Recently, The Urban Institute released a report, which details demographic data of the Social Security Disability Insurance (SSDI) program. The report details the rapid growth of the program over the past 40 years, as well as how recessions have impacted the program.

According to the report, the number of participants in the program has steadily grown, reaching nearly 9 million disabled workers in 2013, up from only 1.5 million workers in 1970. With this significant increase, along with its corresponding costs to taxpayers, lawmakers have considered ways to reform the program. However, the goal should be to balance the needs of participants with the interests of taxpayers, considering that the program provides a much needed benefit for so many Americans.

Not everyone stays in the Social Security Disability Insurance program. For instance, in 2015, 817,045 beneficiaries left SSDI. More than half of the individuals that left the program did so because they transitioned into receiving Social Security retirement benefits, a third of the individuals left because of death, and only about 9 percent were terminated from the program because they did not meet the medical criteria any longer.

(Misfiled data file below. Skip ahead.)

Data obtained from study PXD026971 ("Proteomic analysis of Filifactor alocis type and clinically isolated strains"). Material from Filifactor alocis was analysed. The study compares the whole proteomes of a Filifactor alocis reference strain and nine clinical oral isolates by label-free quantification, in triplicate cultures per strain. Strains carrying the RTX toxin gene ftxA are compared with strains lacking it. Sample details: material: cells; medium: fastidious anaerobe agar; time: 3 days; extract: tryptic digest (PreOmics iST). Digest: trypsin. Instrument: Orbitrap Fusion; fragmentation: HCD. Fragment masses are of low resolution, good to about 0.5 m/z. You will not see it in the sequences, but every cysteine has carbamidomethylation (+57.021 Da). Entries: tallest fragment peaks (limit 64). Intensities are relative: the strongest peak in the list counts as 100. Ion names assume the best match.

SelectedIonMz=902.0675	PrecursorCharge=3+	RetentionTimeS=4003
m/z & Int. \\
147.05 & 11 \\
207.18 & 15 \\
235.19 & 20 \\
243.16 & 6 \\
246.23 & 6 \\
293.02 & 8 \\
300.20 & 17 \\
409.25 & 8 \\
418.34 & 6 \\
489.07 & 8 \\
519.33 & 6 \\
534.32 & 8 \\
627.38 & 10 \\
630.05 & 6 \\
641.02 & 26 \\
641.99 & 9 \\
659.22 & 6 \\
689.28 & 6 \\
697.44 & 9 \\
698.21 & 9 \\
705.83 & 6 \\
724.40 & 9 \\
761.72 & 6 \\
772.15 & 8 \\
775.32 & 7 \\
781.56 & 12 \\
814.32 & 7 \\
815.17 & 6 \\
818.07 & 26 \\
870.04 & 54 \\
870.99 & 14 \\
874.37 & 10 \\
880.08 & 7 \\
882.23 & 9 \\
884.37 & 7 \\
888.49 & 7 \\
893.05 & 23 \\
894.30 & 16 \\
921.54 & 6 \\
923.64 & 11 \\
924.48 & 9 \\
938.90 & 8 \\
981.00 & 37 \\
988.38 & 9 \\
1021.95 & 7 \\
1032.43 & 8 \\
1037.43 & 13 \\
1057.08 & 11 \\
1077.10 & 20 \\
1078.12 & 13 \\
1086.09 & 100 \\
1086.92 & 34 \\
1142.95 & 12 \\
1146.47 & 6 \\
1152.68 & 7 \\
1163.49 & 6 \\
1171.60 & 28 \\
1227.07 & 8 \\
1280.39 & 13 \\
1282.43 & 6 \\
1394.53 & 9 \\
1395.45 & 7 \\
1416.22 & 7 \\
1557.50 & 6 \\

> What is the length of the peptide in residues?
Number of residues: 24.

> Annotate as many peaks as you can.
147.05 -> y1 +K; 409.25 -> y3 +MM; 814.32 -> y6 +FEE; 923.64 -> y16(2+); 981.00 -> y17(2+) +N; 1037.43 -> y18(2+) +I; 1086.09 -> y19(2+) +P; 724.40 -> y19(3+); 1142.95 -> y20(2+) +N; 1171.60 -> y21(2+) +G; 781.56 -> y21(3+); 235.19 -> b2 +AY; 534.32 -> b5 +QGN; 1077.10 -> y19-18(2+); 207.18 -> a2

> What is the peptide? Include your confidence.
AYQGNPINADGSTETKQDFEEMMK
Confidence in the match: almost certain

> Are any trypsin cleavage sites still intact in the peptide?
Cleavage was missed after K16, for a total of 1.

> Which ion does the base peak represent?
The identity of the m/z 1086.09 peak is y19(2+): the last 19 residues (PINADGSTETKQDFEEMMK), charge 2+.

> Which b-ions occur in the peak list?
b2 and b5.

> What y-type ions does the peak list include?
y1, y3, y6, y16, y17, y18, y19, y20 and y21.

The report also analyzed the relationship between SSDI recipients and the unemployment rate over time. Since 1990, there has been correlation with both of the statistics: when one increases, so does the other. This was clear during the Great Recession in the late 2000s. For example, in 2007 unemployment was 4.6 percent, and there were 13.4 applications for SSDI per 1,000 workers. A year later, the unemployment rate was 5.8 percent, and the applications per 1,000 workers increased to 14.3. In 2009, the application rate was higher at 17.8 per 1,000 workers, and the unemployment rate correspondingly increased as well, at a high 9.3 percent. While significant, the report concluded that only about 25 percent of applicants were influenced by unemployment rates. Many individuals, because of an illness or disability, can only perform specific tasks. When the job market is more difficult, the jobs that accommodate the disabled and those with illnesses may not be as available. The SSDI program is an essential benefit for those who are unable to find employment that accommodates their individual circumstances.

If you have been denied social security disability benefits, or have related questions, contact the dedicated and experienced attorneys at Alegria & Barovick LLP for the representation you deserve. Call our New York City office at (212) 861-2800 or our Westchester County office at (914) 761-1133 or visit www.alegriabarovicklaw.com.